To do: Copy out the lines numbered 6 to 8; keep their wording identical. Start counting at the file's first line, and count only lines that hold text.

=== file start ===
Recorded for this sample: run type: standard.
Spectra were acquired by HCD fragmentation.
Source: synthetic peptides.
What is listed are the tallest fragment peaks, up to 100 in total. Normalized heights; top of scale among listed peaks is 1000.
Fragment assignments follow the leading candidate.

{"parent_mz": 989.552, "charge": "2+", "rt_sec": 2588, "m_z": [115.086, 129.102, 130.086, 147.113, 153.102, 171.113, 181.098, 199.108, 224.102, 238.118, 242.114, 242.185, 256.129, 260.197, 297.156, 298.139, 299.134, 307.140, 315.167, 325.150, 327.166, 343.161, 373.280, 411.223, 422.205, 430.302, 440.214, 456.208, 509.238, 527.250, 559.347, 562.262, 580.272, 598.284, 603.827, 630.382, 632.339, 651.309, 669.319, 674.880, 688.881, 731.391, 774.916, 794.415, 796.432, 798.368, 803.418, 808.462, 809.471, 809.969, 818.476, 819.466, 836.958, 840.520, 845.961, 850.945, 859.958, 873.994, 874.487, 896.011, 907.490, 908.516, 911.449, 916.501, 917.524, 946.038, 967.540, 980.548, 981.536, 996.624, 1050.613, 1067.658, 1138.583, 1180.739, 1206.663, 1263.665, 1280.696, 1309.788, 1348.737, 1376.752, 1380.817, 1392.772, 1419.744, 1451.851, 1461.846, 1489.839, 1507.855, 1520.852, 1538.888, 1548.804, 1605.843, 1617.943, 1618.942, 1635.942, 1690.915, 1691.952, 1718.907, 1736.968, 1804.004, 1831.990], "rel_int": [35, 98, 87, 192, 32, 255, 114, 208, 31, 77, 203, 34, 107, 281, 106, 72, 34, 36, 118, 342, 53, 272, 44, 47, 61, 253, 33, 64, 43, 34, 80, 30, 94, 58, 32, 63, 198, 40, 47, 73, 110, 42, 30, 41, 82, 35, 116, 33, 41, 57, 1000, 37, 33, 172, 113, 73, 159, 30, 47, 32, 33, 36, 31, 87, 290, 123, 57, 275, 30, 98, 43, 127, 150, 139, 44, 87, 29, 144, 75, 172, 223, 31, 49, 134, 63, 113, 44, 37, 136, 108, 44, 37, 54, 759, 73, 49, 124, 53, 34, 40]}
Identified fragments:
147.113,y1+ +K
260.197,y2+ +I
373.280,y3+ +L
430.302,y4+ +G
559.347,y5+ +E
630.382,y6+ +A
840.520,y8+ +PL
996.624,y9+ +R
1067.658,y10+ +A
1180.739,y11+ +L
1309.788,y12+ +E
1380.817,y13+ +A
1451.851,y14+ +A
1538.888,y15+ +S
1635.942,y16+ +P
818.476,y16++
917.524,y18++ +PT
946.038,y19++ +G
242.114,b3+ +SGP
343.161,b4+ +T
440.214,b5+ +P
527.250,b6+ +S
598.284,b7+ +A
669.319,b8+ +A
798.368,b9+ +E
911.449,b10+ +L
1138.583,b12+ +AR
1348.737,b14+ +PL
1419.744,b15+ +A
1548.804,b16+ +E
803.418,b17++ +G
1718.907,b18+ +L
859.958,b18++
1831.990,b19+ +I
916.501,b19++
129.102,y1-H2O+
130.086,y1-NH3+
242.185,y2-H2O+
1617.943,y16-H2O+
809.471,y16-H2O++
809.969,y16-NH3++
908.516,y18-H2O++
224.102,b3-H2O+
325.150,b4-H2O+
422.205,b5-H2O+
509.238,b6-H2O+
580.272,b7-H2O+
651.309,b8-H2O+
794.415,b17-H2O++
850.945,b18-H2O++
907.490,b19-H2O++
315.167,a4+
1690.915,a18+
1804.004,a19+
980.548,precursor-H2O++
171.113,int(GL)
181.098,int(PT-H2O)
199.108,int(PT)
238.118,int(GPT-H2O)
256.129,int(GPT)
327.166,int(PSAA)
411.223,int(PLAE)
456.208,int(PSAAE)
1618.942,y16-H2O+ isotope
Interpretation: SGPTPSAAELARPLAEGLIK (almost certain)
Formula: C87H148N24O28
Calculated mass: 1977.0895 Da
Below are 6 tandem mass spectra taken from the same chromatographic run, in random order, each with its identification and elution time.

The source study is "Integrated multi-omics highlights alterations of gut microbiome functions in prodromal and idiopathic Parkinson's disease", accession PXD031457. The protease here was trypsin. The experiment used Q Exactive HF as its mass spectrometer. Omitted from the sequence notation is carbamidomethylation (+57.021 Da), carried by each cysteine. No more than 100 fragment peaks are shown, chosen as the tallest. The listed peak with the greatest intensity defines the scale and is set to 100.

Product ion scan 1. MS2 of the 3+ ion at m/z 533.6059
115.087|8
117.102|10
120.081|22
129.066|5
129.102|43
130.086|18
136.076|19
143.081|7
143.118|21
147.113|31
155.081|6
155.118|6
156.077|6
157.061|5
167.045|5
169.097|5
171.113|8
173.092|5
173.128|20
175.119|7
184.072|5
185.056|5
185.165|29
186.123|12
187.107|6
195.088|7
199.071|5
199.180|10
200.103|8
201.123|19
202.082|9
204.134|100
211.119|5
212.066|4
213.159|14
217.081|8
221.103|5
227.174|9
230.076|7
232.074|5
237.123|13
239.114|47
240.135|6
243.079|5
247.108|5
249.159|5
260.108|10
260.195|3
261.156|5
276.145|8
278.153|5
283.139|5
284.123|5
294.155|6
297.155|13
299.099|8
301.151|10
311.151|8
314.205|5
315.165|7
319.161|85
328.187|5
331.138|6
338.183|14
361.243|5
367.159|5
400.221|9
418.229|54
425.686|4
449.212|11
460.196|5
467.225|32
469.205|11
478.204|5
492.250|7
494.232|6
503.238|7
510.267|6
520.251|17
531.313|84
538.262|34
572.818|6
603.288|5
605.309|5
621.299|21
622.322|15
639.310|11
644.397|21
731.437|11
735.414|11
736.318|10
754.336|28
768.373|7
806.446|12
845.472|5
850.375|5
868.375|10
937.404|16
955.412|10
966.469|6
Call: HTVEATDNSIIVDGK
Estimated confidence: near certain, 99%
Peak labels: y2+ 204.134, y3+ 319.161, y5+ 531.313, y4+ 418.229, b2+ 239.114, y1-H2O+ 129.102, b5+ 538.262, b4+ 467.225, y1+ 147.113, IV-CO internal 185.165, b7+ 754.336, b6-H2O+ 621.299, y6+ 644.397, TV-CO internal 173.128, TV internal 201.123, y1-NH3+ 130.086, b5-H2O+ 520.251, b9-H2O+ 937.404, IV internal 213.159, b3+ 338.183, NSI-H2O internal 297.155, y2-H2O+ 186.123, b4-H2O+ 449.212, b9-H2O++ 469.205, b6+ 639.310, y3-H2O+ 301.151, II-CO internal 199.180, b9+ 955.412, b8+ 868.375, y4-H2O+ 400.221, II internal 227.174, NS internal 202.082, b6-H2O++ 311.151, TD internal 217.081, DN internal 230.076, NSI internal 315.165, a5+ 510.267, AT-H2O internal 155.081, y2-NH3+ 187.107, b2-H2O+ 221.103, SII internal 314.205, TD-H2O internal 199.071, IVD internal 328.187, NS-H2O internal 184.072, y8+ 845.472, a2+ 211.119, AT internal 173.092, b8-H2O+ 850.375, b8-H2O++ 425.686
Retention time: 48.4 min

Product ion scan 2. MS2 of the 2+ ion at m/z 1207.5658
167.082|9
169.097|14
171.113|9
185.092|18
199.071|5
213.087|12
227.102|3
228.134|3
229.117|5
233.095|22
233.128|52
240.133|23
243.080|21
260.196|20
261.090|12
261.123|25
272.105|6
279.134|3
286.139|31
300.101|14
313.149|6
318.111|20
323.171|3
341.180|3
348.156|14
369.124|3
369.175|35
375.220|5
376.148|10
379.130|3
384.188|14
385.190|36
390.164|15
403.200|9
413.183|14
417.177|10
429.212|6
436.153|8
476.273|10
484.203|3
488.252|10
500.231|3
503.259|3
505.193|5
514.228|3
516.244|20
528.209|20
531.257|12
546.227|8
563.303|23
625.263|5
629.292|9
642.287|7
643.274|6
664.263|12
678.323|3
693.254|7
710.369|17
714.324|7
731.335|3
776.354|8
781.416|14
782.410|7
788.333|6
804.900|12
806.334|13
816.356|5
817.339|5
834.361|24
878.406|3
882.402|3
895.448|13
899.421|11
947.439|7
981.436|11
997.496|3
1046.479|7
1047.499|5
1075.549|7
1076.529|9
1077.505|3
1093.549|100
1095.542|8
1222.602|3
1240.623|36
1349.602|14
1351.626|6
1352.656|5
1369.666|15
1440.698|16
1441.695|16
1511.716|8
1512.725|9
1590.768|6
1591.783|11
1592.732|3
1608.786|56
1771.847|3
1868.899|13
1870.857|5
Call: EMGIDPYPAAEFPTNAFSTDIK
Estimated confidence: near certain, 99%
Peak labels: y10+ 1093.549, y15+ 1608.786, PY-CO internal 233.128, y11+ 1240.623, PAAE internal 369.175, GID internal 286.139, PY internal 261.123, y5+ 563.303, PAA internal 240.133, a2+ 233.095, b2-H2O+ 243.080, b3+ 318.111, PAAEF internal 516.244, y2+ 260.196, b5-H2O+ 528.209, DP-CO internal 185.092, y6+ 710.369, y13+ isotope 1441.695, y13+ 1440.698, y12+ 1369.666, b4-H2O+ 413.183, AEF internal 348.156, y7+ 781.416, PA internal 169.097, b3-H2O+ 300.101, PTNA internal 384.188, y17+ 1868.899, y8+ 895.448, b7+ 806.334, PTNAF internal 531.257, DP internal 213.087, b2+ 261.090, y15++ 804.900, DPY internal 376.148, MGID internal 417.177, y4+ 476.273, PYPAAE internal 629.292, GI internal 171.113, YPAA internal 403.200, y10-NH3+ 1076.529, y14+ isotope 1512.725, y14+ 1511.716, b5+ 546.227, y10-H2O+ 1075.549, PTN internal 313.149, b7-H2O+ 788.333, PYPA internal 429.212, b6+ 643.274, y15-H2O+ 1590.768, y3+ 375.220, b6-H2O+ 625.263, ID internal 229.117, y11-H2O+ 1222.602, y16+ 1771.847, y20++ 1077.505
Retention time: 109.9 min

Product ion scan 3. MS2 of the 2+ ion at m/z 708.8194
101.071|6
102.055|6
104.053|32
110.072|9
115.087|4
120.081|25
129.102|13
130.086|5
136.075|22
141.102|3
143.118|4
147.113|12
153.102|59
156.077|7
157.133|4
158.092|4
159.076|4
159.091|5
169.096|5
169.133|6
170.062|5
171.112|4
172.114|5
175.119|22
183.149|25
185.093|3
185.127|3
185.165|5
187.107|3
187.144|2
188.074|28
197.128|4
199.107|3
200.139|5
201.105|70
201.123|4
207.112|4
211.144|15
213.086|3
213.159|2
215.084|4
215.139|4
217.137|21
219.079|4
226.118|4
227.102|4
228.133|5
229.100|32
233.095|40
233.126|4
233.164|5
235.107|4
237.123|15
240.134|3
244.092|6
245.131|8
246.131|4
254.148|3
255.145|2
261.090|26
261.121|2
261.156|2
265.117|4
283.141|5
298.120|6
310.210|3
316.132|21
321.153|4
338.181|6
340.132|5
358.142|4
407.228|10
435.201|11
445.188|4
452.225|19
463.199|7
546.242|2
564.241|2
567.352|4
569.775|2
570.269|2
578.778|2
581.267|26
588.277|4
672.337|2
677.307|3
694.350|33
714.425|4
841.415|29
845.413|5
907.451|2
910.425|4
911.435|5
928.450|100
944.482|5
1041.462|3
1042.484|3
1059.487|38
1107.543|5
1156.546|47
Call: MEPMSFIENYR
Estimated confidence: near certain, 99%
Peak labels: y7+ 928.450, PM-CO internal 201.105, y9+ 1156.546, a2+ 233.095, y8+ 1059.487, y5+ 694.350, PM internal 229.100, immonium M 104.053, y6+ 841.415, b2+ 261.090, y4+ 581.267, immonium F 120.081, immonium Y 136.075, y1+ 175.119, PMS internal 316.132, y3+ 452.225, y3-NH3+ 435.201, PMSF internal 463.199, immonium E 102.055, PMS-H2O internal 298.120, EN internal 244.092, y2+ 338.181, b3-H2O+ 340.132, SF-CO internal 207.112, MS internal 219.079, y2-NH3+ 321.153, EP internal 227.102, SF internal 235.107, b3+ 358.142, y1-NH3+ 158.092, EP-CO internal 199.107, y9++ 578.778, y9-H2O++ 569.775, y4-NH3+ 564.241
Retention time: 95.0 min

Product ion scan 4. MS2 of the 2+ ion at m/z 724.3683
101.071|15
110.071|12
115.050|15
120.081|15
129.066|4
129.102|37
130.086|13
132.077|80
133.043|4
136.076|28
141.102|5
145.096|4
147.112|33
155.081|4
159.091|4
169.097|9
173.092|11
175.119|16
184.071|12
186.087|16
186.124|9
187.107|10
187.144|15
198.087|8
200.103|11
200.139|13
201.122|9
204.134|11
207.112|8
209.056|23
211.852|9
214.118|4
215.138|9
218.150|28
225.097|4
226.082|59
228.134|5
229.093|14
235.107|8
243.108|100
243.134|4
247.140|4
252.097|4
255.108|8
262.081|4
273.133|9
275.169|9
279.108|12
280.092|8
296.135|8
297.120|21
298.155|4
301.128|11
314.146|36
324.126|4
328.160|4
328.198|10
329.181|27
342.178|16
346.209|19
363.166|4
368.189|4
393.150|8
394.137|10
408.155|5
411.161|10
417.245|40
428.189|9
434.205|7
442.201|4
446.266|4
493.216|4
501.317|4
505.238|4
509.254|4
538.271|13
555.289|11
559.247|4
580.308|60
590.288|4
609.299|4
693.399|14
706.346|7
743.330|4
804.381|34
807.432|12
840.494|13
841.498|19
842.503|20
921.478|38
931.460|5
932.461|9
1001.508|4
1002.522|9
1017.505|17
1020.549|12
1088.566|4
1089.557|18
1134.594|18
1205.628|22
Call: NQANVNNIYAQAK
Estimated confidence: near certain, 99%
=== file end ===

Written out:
{"parent_mz": 989.552, "charge": "2+", "rt_sec": 2588, "m_z": [115.086, 129.102, 130.086, 147.113, 153.102, 171.113, 181.098, 199.108, 224.102, 238.118, 242.114, 242.185, 256.129, 260.197, 297.156, 298.139, 299.134, 307.140, 315.167, 325.150, 327.166, 343.161, 373.280, 411.223, 422.205, 430.302, 440.214, 456.208, 509.238, 527.250, 559.347, 562.262, 580.272, 598.284, 603.827, 630.382, 632.339, 651.309, 669.319, 674.880, 688.881, 731.391, 774.916, 794.415, 796.432, 798.368, 803.418, 808.462, 809.471, 809.969, 818.476, 819.466, 836.958, 840.520, 845.961, 850.945, 859.958, 873.994, 874.487, 896.011, 907.490, 908.516, 911.449, 916.501, 917.524, 946.038, 967.540, 980.548, 981.536, 996.624, 1050.613, 1067.658, 1138.583, 1180.739, 1206.663, 1263.665, 1280.696, 1309.788, 1348.737, 1376.752, 1380.817, 1392.772, 1419.744, 1451.851, 1461.846, 1489.839, 1507.855, 1520.852, 1538.888, 1548.804, 1605.843, 1617.943, 1618.942, 1635.942, 1690.915, 1691.952, 1718.907, 1736.968, 1804.004, 1831.990], "rel_int": [35, 98, 87, 192, 32, 255, 114, 208, 31, 77, 203, 34, 107, 281, 106, 72, 34, 36, 118, 342, 53, 272, 44, 47, 61, 253, 33, 64, 43, 34, 80, 30, 94, 58, 32, 63, 198, 40, 47, 73, 110, 42, 30, 41, 82, 35, 116, 33, 41, 57, 1000, 37, 33, 172, 113, 73, 159, 30, 47, 32, 33, 36, 31, 87, 290, 123, 57, 275, 30, 98, 43, 127, 150, 139, 44, 87, 29, 144, 75, 172, 223, 31, 49, 134, 63, 113, 44, 37, 136, 108, 44, 37, 54, 759, 73, 49, 124, 53, 34, 40]}
Identified fragments:
147.113,y1+ +K